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February 1, 1999 Issue


February 15, 1999 Issue

February 1, 1999 Issue


Moving Boats on Trailers

By Earle Caldwell

A "small boat" is one that I can push around on its trailer and lift the tongue of the trailer without the aid of a tongue jack. These are the boats I prefer.

My 13' Whaler and 12' Pelican both fall within my definition of small, and can be easily pushed or pulled around on level hard ground or concrete. A few years ago we moved to a home with a lot that sloped from first floor level at the front yard to basement level at the back yard. It was easy enough to get the boats down into the backyard for storage under the deck and in the basement, but getting them back to the front and onto the street was an impossibility. I ruled out trying to get a car or truck down into the yard, fearing damage to the vehicle and/or landscape.

I decided instead to try to find a small tractor, something small enough to leave in a corner of the garage but large and heavy enough to haul 700 to 800 pounds up a 20" grade. So I ventured into an entirely new world of tractor and implement dealers, farm and agricultural publications, and farmers. I was very quickly advised that I needed a class of machine called a "garden tractor" as opposed to a "riding lawn mower" or even a "lawn trac" gear. A garden tractor is larger than a lawn and able to push or pull implements used for gardening. Typically they also have mowing decks suspended between the front and rear axles.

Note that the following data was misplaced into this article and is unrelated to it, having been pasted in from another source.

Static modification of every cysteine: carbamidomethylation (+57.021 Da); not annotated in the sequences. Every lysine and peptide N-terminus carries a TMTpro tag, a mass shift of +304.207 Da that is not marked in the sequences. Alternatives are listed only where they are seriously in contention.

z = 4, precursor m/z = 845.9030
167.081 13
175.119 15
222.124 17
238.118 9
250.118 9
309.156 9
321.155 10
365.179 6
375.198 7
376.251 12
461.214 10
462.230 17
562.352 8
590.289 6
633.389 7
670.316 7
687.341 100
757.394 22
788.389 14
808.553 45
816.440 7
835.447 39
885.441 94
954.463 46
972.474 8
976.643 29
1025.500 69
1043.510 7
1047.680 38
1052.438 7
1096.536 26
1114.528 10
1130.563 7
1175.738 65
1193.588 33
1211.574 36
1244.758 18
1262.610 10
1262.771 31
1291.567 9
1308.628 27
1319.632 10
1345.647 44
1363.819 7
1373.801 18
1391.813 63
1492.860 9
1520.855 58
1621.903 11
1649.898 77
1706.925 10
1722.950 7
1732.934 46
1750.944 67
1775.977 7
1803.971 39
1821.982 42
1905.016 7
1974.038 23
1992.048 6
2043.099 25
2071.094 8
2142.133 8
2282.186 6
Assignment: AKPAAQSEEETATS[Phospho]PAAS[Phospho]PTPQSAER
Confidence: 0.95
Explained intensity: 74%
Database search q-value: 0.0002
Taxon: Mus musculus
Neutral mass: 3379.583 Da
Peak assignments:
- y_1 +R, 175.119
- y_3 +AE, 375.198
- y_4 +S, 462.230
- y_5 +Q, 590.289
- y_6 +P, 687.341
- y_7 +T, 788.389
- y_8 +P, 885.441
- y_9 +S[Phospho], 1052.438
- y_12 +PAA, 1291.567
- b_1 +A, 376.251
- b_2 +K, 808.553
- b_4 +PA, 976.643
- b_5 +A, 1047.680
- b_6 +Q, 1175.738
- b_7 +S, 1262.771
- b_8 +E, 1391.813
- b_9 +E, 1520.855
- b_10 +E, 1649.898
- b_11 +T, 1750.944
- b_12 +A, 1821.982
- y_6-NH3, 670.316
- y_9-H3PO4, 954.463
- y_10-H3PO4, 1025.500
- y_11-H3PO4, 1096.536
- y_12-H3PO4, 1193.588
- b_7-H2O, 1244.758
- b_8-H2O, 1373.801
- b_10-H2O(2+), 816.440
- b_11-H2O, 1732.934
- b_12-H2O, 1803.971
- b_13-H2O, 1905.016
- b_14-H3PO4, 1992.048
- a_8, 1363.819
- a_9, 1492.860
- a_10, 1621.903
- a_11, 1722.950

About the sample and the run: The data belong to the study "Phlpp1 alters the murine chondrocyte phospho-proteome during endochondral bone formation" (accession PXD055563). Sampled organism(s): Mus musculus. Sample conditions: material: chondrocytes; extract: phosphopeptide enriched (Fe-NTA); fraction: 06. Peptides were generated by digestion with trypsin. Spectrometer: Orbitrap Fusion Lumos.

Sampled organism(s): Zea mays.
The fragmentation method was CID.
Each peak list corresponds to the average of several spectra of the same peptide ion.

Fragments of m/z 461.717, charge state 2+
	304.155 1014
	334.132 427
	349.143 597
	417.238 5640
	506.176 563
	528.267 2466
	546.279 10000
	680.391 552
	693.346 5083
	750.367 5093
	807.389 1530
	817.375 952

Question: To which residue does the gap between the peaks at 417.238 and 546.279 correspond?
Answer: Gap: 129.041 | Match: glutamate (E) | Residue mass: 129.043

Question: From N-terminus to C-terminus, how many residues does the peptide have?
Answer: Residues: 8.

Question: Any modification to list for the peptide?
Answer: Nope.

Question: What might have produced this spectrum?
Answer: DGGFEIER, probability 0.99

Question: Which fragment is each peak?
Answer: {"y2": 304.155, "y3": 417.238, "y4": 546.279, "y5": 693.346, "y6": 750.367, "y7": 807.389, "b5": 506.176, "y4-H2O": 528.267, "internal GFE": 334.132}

I didn't need any grass cutting capability, and I wanted to keep the investment to a minimum since the machine's sole purpose would be to pull boats. I soon learned that during the 1950's, 60's and 70's, several American manufacturers were producing garden tractors: John Deere, Wheelhorse by Toro, and Cub Cadet by International Harvester, to name a few. I looked at models by each manufacturer, some at least 30 years old, and I had as much fun doing so as I have looking a boats.

A consideration was the type of transmission, straight gear or hydraulic (fluid drive). For simplicity's sake, I favored the straight gear. As I looked at more machines, I began to gravitate toward the older Cub Cadet tractors. Most of these machines had a shaft drive from the engine to the differential with a large dry plate clutch. Many of the other machines I saw had drive trains that were at least partially belt-driven, which appeared convoluted and complex.

Most of the Cub Cadets were powered by large single or twin cylinder Kohler engines, all cast iron. Through an ad in one of the agricultural weeklies, I finally found an old Cub Cadet with a tremendous single cylinder Kohler and shaft drive to a massive cast iron differential through a 3 forward and 1 reverse gear transmission. The icing on the cake were the cast iron wheel weights attached to each rear wheel. Because the mowing deck was worn out, the price was right at $400.